As one turns off from Circular Road in Entebbe to Bugonga Landing Site, a few metres down the murram road, is a roadblock of blue, green and black fishing boats.
Since October last year, Lake Victoria has swallowed up to nearly 50 metres of the shoreline, leaving surrounding communities desperate.
The heavy waves from the lake have destroyed several boats. As a result, fishermen are forced to dock on the road.
Ms Sarah Ddungu Ibaale, the chairperson of the landing site, has lost three boats to the waves. Each boat valued at Shs2.5m.
“One of the boats split when a huge wave hit it in the lake. I thank God that it was daytime, and the split was on the top; otherwise those fishermen would have drowned. The other two boats were smashed at the shore. This lake has become unpredictable,” Ms Ibaale says.
“I have only three boats left, which means I have lost a significant portion of my income,” she adds.
Across the road, two men are repairing boats, an added expense to the owners.
Early this year, the Uganda weather authority released a weather forecast for March to May, indicating that the country would experience normal to above normal rainfall.
Mr Festus Luboyera, the executive director of the authority, says the rising levels of water in the Lake Victoria Basin, is occasioned by overflowing rivers and streams across the region.
“This is one of the main rainy seasons in the region. But we also had heavy rain in September to November last year. So, Lake Victoria has become a reservoir. This (situation) is a something that has been accumulating,” he says.
Mr Sam Cheptoris, the Minister of Water and Environment, in a May 1 statement indicated that the water levels had risen from 12 metres to 13.32 metres, the highest ever recorded.
Shoreline developments affected
Pictures of submerged resorts, markets and houses on the shoreline have been circulating on social media and television. The situation is not any different at Bugonga Landing Site in Entebbe.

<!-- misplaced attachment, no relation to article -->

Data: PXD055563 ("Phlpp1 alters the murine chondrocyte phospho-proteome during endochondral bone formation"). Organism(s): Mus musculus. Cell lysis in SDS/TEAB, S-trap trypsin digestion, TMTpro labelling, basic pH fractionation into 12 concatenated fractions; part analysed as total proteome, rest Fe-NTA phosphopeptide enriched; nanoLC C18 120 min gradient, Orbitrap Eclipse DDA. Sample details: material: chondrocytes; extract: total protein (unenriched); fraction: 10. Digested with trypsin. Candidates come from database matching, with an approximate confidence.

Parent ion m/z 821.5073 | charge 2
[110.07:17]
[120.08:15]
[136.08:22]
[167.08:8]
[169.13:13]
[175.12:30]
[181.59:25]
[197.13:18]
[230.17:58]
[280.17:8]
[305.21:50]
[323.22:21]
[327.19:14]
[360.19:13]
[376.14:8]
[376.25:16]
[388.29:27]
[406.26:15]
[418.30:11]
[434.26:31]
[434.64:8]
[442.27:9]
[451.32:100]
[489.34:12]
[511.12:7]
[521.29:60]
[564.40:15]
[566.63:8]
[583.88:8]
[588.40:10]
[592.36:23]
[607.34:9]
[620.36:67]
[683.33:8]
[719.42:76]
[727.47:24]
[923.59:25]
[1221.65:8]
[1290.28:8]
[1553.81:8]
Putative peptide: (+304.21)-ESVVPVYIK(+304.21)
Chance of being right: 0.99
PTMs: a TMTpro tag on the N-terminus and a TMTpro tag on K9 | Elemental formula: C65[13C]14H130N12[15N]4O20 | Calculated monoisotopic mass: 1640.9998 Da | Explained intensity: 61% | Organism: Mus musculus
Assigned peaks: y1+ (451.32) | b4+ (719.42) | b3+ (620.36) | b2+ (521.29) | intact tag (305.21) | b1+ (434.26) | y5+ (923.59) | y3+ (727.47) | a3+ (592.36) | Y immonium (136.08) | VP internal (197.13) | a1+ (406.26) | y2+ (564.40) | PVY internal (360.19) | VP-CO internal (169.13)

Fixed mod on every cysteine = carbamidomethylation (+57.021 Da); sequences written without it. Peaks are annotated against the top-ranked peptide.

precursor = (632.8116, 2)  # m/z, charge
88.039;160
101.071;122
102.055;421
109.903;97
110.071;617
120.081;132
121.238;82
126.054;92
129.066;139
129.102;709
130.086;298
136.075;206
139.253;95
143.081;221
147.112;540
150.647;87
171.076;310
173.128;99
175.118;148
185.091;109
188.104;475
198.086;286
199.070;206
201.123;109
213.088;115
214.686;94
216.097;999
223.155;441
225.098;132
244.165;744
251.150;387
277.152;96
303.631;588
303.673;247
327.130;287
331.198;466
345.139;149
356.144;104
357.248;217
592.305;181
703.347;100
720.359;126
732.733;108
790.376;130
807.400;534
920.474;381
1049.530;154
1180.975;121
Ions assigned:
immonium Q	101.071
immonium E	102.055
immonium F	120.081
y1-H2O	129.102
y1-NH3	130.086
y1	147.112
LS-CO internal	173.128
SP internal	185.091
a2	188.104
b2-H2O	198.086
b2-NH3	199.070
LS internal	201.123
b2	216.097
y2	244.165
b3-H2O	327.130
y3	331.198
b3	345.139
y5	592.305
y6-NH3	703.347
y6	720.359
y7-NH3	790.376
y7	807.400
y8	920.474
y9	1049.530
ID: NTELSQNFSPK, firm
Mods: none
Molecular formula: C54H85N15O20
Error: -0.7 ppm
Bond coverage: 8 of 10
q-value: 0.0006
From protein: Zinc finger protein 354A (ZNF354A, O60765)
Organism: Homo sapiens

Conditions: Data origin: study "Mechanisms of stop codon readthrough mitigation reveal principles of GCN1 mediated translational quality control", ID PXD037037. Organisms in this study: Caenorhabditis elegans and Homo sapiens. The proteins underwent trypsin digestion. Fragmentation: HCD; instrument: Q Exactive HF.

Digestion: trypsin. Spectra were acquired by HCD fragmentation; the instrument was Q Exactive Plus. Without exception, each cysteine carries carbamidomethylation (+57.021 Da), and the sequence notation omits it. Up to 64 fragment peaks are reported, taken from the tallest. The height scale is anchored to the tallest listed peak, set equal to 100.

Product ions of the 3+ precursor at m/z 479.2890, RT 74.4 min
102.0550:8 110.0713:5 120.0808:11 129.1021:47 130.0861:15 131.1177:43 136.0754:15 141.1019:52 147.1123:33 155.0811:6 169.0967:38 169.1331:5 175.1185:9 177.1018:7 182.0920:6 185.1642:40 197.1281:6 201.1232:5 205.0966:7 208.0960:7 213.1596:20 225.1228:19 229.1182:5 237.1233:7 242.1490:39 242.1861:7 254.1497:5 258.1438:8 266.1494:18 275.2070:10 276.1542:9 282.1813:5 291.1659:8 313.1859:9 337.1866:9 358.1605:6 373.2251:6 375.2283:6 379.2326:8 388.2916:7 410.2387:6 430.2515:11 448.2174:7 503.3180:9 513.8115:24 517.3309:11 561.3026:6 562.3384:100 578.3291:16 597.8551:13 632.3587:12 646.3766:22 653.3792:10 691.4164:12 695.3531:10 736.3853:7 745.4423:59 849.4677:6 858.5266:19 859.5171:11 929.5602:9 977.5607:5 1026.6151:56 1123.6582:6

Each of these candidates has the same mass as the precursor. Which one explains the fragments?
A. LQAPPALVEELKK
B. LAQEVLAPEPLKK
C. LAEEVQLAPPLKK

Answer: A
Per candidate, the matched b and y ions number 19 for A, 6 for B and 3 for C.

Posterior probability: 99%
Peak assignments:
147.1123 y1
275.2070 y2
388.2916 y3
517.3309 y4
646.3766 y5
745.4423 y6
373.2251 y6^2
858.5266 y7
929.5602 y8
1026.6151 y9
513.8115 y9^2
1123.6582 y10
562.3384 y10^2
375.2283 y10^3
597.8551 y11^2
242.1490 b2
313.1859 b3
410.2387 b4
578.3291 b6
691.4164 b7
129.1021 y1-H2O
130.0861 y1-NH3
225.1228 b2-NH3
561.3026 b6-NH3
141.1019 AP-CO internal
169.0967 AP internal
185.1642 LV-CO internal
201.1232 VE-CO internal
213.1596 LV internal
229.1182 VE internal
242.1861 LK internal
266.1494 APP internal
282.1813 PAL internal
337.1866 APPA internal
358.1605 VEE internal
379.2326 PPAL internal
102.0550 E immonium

The concrete slab which Ms Ibaale previously used as a collection point for her fish is now submerged and broken.
The black water-soaked roots of a tree next to the slab are exposed. If the water level continues to rise, the tree will be uprooted.
Ms Ibaale had to shift her refrigerator to a store near the road.
Mr Ibrahim Muwonge, a fisherman, sits on a boat outside the empty shell of a mosque.
Last week, huge waves washed away the outer wall of the mosque, exposing the timberwork.
Inside, the debris fills the prayer area while the light green walls remain clean. The concrete ceiling has caved in, leaving huge cracks. Only a clean corner with two small jerry cans remains.
“Some of us would come here for swallah (prayers). But now, many have abandoned the mosque. We believe that small corner we cleared is still safe, so people still go there to pray. It is not easy to pray at home because of the distractions,” Mr Muwonge says.
The lake has also submerged a huge chunk of Nakiwogo Market at Nakiwogo Landing Site. Most of the charcoal dealers have abandoned their stalls and shifted to the road leading to the Uganda Virus Research Institute, also in Entebbe.
One has to walk on wooden planks to access the market.
Mr Muwonge says he cannot go fishing because the fish have retreated to deeper waters.
He blames the problem on heavy winds and rising water levels. Bugonga Landing Site has one pier for boats, which was also submerged.
Behind the container shops at Bugonga, the water is flowing through a channel, eating away part of the road.
Residents fear that part of the landing site will become a floating mass.